Investigators might ask questions about what constitutes abnormal, potentially fraudulent behavior: How far are people traveling for this one pharmacy? Are people traveling further distances to go to a specific pharmacy? How many other pharmacies are closer to the beneficiaries? How many pharmacies did they pass on their way to the other pharmacy?
Using simple GIS analysis, HHS can map realistic boundaries for rural and urban environments (e.g. determining the pharmacy with the shortest drive or walking time from the beneficiaries’ homes and creating a three-mile buffer around that route), apply these parameters to every opioid beneficiary and identify any outliers. If multiple people are traveling uncharacteristically long distances to go to a specific pharmacy, there may be reason to investigate.
“There is such a large volume of data. I don’t need more leads and more fraud identification, I need fraud optimization,” said Kropp. Data analytics is important because it can help identify larger fraud networks and allow investigators to prioritize how they allocate their resources and pursue cases.
United States Postal Service
USPS used GIS tools to detect “double dipping”—where USPS employees or their relatives were paid twice by earning additional income as outside contractors, which causes conflicts of interest. (One example cited by Rappel Schmid was the case of a mail carrier who also had a custodial contract for the same USPS facility. After identifying an exact address match, the USPS was able to recoup $25,707.)
Though USPS tried basic data analytics through address matching — making sure that an employee address on file didn’t match with any addresses in the contracted payment database — they ran into a number of challenges. If addresses had slight spelling variations (“Street” instead of “St.”), the system might not show a match.
Instead, USPS plotted all employee addresses and all payee addresses from the last two years on a map. Using a GIS proximity tool, the OIG identified instances where a supplier address was within a few miles of an employee address, and analyzed additional information (e.g. the number of transactions and total dollar value of transactions for a particular contractor) to help agents narrow down leads to likely cases of fraud. Agents could also access the GIS portal at any time through a web application and zoom in on their regional areas of responsibility.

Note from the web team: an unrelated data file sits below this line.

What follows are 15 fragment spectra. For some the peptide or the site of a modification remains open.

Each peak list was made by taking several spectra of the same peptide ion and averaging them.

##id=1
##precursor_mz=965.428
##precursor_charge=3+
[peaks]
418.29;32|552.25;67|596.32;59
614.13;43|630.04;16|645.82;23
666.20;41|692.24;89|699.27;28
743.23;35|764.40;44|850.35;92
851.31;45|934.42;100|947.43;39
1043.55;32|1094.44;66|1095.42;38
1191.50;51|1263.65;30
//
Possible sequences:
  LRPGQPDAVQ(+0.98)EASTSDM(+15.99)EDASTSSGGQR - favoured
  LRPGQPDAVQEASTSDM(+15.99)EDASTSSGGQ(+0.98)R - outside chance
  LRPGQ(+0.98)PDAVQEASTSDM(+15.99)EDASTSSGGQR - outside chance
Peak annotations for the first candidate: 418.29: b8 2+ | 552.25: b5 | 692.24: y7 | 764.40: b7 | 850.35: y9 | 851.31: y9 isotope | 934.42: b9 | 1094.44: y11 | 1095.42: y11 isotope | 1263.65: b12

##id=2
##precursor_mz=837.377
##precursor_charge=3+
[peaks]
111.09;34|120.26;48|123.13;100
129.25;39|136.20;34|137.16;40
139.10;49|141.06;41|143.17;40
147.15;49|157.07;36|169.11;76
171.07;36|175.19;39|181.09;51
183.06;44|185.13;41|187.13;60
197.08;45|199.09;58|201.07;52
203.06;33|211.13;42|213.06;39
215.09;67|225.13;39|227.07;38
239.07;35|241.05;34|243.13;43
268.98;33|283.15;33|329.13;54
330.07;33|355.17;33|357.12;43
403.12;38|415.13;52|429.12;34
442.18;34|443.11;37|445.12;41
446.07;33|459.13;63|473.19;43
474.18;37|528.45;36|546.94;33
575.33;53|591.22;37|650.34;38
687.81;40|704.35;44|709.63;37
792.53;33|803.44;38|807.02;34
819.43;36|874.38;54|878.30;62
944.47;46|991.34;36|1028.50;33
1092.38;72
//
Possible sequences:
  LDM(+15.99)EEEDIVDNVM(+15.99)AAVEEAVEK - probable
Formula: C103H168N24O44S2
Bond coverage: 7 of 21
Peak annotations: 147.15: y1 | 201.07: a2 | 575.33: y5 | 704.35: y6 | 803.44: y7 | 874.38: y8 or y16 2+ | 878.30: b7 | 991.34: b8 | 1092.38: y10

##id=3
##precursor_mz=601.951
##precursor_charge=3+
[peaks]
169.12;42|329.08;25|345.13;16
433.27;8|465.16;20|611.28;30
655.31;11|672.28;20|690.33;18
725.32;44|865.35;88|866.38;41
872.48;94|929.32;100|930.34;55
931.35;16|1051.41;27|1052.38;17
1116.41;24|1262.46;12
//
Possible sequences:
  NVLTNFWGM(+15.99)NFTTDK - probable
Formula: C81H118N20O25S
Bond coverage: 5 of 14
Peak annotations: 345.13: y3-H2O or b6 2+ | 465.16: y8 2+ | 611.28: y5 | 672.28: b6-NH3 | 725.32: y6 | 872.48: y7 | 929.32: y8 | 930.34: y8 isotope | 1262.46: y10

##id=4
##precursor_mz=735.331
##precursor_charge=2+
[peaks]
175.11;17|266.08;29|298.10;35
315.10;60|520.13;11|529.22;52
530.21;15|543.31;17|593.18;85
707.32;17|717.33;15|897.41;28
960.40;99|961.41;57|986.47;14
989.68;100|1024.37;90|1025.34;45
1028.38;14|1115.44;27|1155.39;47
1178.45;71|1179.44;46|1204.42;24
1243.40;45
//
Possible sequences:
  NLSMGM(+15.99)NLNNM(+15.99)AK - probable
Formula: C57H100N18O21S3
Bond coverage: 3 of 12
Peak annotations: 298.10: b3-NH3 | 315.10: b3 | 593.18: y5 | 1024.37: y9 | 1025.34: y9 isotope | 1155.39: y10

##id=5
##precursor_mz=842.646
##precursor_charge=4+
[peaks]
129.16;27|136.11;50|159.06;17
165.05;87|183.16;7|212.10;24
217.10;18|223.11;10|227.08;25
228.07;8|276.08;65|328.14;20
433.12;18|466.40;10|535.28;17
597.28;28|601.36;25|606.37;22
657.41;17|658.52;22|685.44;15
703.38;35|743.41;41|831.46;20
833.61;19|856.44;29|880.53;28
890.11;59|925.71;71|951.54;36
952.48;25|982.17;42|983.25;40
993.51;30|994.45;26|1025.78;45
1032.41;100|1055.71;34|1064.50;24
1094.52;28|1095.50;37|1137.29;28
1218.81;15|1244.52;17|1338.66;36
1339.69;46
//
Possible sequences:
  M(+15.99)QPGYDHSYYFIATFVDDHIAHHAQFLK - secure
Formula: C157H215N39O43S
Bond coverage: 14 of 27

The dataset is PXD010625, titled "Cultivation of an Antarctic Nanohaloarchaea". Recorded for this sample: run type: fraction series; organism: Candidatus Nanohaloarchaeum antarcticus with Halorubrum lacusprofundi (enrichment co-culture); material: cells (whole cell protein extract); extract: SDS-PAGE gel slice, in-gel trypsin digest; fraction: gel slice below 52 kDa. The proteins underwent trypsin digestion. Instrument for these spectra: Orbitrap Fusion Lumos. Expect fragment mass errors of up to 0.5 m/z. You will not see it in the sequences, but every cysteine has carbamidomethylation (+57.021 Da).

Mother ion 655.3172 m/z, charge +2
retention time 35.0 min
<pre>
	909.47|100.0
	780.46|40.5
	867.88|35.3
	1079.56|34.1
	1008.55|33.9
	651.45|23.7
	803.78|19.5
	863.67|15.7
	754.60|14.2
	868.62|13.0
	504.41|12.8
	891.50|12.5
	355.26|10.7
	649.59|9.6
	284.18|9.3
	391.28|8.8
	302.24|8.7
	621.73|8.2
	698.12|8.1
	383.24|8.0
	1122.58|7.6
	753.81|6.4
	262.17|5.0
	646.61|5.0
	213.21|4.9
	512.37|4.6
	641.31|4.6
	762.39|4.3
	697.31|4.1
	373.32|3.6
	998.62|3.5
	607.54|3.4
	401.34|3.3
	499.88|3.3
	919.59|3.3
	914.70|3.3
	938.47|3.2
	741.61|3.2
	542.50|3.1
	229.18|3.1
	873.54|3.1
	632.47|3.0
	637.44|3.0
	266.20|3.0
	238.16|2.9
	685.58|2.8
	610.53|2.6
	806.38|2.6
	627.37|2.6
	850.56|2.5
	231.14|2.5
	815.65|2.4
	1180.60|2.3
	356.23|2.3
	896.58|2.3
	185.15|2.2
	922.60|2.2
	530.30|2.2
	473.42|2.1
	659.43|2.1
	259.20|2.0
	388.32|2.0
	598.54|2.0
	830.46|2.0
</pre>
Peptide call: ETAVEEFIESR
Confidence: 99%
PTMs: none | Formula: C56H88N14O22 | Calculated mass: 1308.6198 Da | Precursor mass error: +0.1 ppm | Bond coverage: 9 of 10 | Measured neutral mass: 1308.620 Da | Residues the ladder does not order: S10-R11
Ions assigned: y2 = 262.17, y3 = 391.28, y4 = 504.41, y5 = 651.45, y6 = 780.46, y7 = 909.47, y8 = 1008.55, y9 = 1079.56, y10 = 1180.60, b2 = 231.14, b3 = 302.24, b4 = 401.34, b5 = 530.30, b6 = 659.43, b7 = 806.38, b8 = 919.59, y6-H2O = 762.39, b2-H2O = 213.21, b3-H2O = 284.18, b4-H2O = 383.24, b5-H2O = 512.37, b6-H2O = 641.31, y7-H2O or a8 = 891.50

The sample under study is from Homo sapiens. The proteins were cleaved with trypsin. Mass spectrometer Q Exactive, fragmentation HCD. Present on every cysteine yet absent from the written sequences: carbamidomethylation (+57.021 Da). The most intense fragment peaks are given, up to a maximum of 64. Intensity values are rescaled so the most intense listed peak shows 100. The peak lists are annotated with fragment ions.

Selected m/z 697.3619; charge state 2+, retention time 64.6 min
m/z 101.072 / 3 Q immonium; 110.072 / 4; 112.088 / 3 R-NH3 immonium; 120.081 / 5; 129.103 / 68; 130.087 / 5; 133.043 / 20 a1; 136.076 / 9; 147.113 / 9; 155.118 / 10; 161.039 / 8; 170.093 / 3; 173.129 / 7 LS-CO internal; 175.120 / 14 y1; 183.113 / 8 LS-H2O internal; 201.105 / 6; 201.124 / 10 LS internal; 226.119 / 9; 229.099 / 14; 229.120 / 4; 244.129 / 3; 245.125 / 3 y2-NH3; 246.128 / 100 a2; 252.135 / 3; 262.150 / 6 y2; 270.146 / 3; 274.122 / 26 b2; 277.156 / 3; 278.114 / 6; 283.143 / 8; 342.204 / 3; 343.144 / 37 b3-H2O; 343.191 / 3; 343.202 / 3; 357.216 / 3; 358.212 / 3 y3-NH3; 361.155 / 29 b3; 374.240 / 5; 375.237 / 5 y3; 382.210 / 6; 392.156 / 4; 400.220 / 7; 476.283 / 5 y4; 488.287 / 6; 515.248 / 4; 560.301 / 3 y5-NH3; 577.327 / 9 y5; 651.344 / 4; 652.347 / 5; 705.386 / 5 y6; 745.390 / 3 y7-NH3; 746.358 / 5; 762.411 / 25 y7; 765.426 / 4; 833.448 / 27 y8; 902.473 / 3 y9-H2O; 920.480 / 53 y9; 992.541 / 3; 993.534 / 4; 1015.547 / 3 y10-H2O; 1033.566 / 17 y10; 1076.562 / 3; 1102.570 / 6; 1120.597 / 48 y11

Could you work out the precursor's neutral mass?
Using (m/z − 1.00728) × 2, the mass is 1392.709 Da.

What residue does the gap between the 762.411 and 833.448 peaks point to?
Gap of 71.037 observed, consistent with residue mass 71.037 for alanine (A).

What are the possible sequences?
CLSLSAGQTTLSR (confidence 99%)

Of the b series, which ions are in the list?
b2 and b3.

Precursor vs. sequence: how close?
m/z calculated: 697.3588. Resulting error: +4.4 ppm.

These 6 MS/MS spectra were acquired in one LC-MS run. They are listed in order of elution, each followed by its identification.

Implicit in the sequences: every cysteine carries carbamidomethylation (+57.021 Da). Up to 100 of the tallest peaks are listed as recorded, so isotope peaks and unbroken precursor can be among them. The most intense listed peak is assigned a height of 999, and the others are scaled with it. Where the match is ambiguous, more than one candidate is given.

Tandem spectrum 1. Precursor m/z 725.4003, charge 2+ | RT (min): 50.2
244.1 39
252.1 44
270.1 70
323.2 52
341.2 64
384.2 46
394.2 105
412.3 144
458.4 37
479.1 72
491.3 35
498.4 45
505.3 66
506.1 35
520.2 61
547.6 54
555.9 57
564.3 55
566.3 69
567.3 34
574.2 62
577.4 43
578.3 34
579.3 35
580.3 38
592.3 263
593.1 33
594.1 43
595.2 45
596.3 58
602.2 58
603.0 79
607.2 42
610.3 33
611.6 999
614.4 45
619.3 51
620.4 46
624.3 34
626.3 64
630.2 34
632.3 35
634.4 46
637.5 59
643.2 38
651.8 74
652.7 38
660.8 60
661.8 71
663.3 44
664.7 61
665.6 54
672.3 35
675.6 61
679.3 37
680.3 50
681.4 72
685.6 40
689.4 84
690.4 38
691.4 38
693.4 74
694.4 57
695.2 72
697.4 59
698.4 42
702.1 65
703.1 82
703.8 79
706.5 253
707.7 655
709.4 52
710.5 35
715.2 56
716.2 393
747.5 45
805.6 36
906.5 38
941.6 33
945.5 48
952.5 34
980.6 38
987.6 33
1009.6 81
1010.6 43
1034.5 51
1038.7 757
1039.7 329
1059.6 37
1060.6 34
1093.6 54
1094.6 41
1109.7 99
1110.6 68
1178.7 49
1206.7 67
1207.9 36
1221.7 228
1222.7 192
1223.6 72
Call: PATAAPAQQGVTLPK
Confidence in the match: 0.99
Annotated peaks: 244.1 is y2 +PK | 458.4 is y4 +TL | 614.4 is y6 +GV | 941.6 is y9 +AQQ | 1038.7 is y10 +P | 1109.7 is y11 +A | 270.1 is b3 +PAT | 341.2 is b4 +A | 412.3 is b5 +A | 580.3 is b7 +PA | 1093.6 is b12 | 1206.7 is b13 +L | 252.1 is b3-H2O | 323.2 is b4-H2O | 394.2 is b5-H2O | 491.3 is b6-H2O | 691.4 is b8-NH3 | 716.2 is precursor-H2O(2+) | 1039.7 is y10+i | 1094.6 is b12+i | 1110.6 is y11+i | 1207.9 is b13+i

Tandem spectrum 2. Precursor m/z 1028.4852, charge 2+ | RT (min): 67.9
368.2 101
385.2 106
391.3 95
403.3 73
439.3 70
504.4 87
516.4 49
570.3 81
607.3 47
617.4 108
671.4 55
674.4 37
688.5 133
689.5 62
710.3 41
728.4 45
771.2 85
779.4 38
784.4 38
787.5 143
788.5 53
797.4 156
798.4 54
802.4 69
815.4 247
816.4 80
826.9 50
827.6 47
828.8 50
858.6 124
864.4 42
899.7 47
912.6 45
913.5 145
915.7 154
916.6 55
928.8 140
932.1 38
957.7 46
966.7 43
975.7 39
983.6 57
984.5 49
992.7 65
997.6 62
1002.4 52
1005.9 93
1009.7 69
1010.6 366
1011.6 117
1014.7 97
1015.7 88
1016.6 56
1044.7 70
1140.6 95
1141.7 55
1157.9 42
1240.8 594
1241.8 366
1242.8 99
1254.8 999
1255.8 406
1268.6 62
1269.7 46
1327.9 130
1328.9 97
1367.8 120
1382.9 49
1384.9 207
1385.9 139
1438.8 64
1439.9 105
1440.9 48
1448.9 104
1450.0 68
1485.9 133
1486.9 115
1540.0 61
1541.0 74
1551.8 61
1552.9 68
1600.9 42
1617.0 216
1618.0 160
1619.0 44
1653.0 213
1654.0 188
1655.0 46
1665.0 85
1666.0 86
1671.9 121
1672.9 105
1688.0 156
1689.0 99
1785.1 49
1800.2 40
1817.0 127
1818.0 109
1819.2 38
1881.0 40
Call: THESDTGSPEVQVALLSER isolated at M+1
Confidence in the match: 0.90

The USPS was also able to use GIS technology to identify highway contractors and drivers charging fraudulent transactions to their Postal Fuel Cards. “The only way to identify fraud before was if you had a hunch. It was basically impossible to look through a giant spreadsheet list of fuel transactions and try to guess which ones were fraudulent and which were not,” said Rappel Schmid.
But with GIS, USPS was able to plot information about where the driver started, where he needed to end up and plug in the locations of stops made for purchases and fuel transactions. By overlaying this data with the most efficient, direct route from point A to point B, investigators are able to see where drivers traveled far outside the buffer zone. As a result of this technology, one postal highway contractor was debarred and suspended for obtaining over $5 million in unauthorized fuel purchases.
Over time, agencies can quantify how certain actions might have preventative effects. They can create models to help identify locations with similar characteristics that put them at risk to make more informed and effective fraud-prevention decisions.